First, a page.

‘We are all in this together’ and ‘Your country needs you’ – two soundbites that sum up much of government policy at the moment. The thinking and logic behind both is clear; the situations they are invoked to address are familiar and important to us all; and the sentiments behind them are, on the face of it at least, motivating and ‘very British’. Yet neither seems to have caught the public imagination, and indeed both are facing considerable backlash at the moment.
Why should this be? Perhaps part of the reason goes beyond reactions to the perceived fairness and necessity of individual policies and measures. Perhaps we in the UK are predisposed to resist and even to fight against messages like these. Perhaps while they may have been ‘very British’ in the past, they are not any more.
An excellent and potentially very important new report from the WWF, Common Cause, certainly suggests this may be the case. Although primarily concerned with how to motivate individual action to address environmental and human problems on a global scale, it’s not too much of a leap to apply its conclusions to the UK scene as well.
So what are today’s British values, and how do they help or hinder acceptance of the government’s messages regarding the country’s own ‘bigger-than-self’ problems?
The ‘traditional’ approach to motivating individual action and behaviour change on issues such as global poverty and climate change involves putting the facts in front of people, on the basis that ‘if only they knew’ about the scale of the problem, they would do something to help. Common Cause argues that this approach to what it calls ‘bigger-than-self’ problems is fundamentally flawed because the way in which people respond to facts is determined by their underlying values.
It seems that ‘individuals are often predisposed to reject information when accepting it would challenge their identity and values’, and that for these individuals such information ‘may simply serve to harden resistance to accepting new government policies or adopting new private sphere behaviours’. This sounds relevant to the UK situation, so what are today’s British values, and how do they help or hinder acceptance of the government’s messages regarding the country’s own ‘bigger-than-self’ problems?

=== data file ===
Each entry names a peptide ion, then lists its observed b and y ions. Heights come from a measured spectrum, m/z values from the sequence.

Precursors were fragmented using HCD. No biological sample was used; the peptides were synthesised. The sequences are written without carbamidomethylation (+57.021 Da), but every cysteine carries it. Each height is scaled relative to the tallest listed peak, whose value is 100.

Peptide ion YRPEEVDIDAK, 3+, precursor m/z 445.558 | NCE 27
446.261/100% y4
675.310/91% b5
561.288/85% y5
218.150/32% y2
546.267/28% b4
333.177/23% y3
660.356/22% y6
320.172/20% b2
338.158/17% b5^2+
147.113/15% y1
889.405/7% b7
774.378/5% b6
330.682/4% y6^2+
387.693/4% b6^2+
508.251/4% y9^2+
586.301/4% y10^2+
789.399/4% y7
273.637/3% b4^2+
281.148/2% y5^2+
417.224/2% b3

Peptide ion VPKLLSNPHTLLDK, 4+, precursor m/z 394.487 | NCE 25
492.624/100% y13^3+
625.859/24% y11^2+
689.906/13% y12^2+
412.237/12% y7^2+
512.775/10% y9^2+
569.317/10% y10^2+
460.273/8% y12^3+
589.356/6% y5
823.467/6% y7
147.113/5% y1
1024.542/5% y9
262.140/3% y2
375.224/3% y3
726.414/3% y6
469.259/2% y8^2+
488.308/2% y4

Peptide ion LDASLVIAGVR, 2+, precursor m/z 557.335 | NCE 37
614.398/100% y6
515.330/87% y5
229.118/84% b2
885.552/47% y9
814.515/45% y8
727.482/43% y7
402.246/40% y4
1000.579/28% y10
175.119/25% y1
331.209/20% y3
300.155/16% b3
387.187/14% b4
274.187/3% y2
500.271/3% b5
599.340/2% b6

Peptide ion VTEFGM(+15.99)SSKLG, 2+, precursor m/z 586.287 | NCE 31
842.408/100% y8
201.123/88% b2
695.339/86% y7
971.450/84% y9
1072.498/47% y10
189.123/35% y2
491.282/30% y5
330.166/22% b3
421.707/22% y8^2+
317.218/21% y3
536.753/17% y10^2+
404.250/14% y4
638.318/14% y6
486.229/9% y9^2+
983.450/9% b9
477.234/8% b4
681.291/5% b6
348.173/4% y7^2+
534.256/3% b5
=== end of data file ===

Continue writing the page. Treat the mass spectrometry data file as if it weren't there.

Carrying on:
Common Cause classifies values as extrinsic or intrinsic, the former being associated with image, status and self-advancement, and the latter relating to the importance of relationships, community and self-development. Importantly, these values are not innate, but rather a product of culture and experience, generated and strengthened by the media, the services, the policies, the attitudes and all of the other influences that individuals are exposed to in daily life. The two sets also act in opposition to each other, with strong extrinsic values making people less likely to value community and relationships, and strong intrinsic values making worldly success seem less important.
Values are formed by experience, but they are underpinned by what cognitive scientists refer to as ‘deep frames’ – long-held, stable conceptual structures that contain particular values. Once established, deep frames (and the values they espouse) can be ‘activated’ very easily by mentioning key terms and phrases, and a frame (and its associated values) is strengthened every time it is activated. This makes established frames durable and difficult to shift, but not unchangeable over the long term.
Common Cause gives the examples of ‘War of Terror’ and ‘tax relief’ as phrases that instantly activate frames regarding security issues and the proper role of government respectively. As soon as you hear them, your views on the underlying issues are brought to the surface, and the nature of those views depends on the deep frames to which you have unconsciously subscribed.
I’d say that ‘We are all in this together’ and ‘Your country needs you’ are two more examples of soundbites that activate deep frames and bring to the fore values that will influence the way they are received. These messages are inherently associated with intrinsic values, and on the basis of the Common Cause’s argument will be well received by people who hold such values and resisted by people with extrinsic values.
It may be that 50 years ago, the dominant frames in the UK were intrinsic – certainly the experience of the two World Wars is likely to have been an influence in this direction. In that context, the soundbites we are considering, and a more general appeal to the ‘British sense of fair play’, would have gone down well – indeed, ‘Your country needs you’ went down very well when accompanied by Kitchener’s face and pointing finger.
The focus on celebrity, rich lists, competition and market forces has promoted a deep-seated emphasis on the self at the expense of the community.